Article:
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University of Cambridge > Talks.cam > Isaac Newton Institute Seminar Series > Is there a Newtonian equation for modelling the movements of biological organisms?

## Is there a Newtonian equation for modelling the movements of biological organisms?Add to your list(s) Download to your calendar using vCal - Rainer Klages (Queen Mary University of London)
- Tuesday 07 November 2023, 11:30-12:00
- Seminar Room 1, Newton Institute.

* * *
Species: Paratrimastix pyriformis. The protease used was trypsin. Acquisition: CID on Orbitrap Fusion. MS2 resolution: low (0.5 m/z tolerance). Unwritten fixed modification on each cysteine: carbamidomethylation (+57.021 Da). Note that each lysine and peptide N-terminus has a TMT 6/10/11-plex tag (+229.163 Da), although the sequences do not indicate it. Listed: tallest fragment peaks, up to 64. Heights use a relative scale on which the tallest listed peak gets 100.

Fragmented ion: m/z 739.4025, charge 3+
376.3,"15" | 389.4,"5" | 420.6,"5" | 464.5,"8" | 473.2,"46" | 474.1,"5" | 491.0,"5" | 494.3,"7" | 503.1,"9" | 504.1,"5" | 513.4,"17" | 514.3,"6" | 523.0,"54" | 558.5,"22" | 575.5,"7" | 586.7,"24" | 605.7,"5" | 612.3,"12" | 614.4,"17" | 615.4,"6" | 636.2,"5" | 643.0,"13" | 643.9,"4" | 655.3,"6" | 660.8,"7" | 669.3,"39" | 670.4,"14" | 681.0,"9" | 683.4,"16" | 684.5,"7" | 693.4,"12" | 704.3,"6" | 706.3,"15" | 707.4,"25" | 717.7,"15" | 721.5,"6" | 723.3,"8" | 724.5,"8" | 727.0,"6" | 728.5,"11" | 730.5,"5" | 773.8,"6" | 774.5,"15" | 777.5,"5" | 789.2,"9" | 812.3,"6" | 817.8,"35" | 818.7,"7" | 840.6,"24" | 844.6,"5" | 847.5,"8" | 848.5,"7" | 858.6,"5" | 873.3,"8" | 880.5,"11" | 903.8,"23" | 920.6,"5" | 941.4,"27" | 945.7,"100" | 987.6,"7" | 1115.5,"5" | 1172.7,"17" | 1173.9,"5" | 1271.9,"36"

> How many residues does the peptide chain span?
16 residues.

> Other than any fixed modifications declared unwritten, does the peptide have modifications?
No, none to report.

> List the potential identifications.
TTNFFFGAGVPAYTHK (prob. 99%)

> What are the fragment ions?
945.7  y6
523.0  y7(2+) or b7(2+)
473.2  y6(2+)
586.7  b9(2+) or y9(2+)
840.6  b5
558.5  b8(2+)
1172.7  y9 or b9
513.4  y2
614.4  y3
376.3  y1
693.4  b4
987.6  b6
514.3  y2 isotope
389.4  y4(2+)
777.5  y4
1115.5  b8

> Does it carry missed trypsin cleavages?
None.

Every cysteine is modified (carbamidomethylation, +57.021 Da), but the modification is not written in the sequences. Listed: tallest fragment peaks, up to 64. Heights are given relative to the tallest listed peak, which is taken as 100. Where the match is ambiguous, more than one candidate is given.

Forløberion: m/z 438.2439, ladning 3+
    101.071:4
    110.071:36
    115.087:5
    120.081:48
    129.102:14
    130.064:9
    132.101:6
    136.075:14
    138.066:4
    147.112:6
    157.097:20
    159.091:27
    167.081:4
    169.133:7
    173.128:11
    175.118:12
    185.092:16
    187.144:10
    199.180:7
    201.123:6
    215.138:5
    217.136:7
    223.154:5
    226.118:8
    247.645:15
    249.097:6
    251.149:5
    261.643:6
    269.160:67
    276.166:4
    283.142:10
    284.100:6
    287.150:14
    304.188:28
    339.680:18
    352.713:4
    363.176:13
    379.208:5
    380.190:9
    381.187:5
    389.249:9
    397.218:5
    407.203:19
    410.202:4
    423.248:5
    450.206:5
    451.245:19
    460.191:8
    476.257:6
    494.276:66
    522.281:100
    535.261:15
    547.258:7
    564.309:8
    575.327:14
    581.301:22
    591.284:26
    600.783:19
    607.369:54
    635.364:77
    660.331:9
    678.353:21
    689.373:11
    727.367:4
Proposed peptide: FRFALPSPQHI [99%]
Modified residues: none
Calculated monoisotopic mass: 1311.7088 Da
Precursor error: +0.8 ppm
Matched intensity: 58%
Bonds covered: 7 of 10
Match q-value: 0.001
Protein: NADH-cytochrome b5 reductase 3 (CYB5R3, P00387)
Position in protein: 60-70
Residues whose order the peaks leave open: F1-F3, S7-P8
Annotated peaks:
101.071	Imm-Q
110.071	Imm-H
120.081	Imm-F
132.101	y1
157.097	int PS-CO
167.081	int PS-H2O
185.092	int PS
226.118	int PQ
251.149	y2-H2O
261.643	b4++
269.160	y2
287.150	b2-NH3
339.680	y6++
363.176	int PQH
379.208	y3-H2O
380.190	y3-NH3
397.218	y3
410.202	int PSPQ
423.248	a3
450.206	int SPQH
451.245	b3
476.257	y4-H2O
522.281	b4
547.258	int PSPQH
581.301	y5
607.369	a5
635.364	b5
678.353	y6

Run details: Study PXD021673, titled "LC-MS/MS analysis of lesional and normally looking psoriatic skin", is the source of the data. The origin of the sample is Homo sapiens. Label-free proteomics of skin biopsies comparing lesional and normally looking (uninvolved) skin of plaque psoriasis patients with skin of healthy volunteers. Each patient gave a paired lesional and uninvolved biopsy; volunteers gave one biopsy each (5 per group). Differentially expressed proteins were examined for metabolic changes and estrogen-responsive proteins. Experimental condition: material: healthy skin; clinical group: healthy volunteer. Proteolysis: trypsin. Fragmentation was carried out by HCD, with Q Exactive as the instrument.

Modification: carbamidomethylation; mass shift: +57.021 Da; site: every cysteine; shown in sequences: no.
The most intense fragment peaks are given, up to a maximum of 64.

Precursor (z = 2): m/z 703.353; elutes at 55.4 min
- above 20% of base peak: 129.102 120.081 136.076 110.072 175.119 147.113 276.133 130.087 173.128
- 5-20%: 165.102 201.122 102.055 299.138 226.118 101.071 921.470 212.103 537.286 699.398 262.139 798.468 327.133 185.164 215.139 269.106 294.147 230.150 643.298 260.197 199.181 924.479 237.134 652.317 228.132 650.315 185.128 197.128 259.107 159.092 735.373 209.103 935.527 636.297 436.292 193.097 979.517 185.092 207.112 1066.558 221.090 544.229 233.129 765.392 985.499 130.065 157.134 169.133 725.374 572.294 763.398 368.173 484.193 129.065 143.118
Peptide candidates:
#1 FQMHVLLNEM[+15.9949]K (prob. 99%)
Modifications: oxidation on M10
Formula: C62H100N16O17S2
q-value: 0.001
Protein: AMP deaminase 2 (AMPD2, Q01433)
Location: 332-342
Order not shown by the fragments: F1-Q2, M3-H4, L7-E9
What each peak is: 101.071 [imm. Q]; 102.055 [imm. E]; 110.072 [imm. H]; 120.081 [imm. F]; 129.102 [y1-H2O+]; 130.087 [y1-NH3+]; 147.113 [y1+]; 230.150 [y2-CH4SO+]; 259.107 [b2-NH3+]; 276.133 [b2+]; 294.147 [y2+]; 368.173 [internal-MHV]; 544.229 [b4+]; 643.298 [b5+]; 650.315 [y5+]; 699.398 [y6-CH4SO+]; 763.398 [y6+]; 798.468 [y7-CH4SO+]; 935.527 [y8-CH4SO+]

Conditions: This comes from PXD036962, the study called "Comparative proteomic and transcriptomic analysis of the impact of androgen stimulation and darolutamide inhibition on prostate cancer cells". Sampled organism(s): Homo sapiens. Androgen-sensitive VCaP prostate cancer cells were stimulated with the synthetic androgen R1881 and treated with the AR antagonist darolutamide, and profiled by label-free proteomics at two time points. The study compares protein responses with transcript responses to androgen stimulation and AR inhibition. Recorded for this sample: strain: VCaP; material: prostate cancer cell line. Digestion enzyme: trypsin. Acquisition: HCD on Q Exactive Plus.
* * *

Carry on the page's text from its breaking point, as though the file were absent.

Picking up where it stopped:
If you have a question about this talk, please contact nobody. MMVW04 - Modelling non-Markov Movement Processes The Langevin equation is a cornerstone of statistical physics, employing Newton’s Second Law to formulate a stochastic process for modelling Brownian motion. It explains the origin of diffusion for a tracer particle in a fluid as being passively driven by molecular collisions. A century ago Pearson proposed to apply related random walk models for understanding the movements of biological organisms. However, biological agents move actively by themselves, not passively driven by the environment. This raises the question of how to properly formulate stochastic models for describing active biological movements. I will briefly review ordinary Langevin dynamics, as well as more recent active Brownian particle models. I will then show how to construct generalised stochastic Langevin equations from experimental data analysis of biological motion. As an example, I will analyse bumblebee flights tracked in a laboratory experiment with and without predation threat. Both a fixed laboratory frame and comoving coordinates will be considered for obtaining stochastic models. The comoving model features three different types of active Brownian motion as special cases. This suggests to formulate a generalised Langevin dynamics in the comoving frame for describing the movements of biological organisms. I will discuss the promise and the open problems of this Langevin-type approach, fusing movement ecology with active Brownian motion, especially in view of providing a non-Markovian framework for modelling biological motion. This talk is part of the Isaac Newton Institute Seminar Series series. ## This talk is included in these lists:- All CMS events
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